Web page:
Download the Connect@Sea app.  This app uses the ship’s wireless service, so you’ll still have to buy a package. But the app allows for ship-to-shore, shore-to-ship, and onboard calling and texting. If you want to be accessible at all times, download this app to your Apple or Android device. To use it you must purchase calling credits, but that’s cheaper than purchasing a calling and data plan from your provider if you intend to use your phone frequently.  back to top

Think twice about using your phone while off the ship.  If you buy the cruise ship plan from your wireless provider, those rates only apply when you’re in international waters. Once you’re within 12 miles of a port, the roaming rates for that country apply.  Be sure you know what those rates will be before you start making calls!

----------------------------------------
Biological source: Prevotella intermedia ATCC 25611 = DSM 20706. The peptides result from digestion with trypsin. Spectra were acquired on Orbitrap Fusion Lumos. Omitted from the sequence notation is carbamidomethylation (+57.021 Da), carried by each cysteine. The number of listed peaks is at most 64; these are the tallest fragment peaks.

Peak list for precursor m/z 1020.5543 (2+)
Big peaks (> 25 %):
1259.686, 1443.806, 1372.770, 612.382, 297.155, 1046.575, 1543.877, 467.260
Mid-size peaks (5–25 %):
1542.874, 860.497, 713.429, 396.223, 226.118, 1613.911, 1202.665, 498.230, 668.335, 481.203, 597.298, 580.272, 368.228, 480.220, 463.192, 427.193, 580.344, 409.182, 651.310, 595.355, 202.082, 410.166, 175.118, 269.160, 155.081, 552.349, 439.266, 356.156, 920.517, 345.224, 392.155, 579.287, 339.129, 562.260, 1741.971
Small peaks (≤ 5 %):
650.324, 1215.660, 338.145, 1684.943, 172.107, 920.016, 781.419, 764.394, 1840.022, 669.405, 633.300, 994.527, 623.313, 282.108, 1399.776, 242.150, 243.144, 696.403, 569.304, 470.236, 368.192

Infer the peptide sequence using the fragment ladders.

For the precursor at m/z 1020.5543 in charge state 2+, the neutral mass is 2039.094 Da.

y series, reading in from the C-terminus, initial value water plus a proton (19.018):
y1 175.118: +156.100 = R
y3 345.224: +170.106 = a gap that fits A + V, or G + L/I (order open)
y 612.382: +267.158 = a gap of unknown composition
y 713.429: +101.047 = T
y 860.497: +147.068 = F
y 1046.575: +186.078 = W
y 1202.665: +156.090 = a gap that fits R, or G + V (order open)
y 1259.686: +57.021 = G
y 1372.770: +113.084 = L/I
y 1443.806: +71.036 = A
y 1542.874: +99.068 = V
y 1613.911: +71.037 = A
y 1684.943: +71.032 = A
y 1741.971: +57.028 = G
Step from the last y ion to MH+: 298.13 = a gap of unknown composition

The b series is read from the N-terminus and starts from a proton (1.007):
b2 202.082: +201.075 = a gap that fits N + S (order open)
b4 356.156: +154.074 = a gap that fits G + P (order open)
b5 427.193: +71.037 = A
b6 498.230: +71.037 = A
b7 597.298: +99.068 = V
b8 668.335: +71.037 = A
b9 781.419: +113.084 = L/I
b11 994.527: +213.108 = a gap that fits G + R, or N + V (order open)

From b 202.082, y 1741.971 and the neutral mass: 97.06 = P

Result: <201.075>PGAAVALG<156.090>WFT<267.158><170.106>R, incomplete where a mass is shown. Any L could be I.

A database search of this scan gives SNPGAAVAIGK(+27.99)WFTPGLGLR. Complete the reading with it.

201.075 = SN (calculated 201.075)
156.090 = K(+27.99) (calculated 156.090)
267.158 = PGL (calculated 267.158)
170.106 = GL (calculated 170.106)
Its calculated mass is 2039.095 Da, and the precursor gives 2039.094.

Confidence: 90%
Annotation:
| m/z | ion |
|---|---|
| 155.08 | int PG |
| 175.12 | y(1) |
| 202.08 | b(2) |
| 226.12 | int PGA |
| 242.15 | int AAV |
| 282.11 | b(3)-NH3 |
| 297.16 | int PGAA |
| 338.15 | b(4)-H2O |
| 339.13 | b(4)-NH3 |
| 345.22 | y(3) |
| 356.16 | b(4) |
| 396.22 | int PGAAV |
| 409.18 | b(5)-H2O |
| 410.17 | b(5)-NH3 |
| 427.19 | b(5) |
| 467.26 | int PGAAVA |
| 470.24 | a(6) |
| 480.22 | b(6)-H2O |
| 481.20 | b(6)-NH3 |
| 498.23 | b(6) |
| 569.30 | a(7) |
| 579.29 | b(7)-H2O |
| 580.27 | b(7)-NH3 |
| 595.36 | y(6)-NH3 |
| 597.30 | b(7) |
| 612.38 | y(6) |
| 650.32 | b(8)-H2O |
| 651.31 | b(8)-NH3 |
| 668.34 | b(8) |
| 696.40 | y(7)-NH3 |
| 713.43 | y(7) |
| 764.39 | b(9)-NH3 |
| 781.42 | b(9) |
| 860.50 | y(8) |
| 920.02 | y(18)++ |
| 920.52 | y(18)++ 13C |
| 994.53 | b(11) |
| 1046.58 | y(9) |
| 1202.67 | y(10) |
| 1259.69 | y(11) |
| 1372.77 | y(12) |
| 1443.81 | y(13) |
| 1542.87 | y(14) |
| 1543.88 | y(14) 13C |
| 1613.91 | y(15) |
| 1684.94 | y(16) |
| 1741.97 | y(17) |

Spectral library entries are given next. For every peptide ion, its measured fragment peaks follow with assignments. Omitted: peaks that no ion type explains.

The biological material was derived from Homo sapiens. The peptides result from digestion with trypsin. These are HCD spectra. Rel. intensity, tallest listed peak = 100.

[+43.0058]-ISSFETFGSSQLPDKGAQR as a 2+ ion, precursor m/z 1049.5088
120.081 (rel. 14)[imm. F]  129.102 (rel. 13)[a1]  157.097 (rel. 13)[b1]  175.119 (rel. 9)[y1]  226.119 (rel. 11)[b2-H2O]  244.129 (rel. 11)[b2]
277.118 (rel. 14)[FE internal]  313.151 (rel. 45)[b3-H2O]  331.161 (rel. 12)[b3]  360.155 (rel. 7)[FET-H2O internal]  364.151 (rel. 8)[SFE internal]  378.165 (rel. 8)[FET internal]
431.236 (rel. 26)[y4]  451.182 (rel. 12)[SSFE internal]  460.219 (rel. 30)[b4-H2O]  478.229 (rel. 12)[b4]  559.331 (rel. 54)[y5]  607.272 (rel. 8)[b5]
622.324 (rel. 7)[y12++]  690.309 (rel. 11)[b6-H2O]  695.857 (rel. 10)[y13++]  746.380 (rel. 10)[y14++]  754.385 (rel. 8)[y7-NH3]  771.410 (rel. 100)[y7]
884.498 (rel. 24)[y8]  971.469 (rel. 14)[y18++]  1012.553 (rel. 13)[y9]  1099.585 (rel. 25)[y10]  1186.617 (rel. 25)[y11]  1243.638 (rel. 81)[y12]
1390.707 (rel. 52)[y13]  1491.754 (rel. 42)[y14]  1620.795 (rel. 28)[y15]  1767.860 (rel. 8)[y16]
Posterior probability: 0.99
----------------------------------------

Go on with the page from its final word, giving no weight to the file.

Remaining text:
charging-electronicsHow can I charge my electronic devices when on my trip?  If you are outside of North America, you may need a power converter and adapter.  These are readily available and can be as inexpensive as $20.  Apple has a World Traveler Adapter Kit for all of their proprietary products.  You will need a power converter and adapter for all electrical appliances – blow dryers, curling irons, electrical shavers and computers.

Pack Smart!  Depending upon the type of trip you're taking, and the duration, packing can be a major issue for you.  Cruises offer you the ability to unpack and not worry about luggage until you return, no matter how many ports of call you visit.  However, if you're taking a land tour that will visit multiple destinations, and you are responsible for your own luggage, having many (or heavy) luggage can be a problem.  The following are some tips to consider: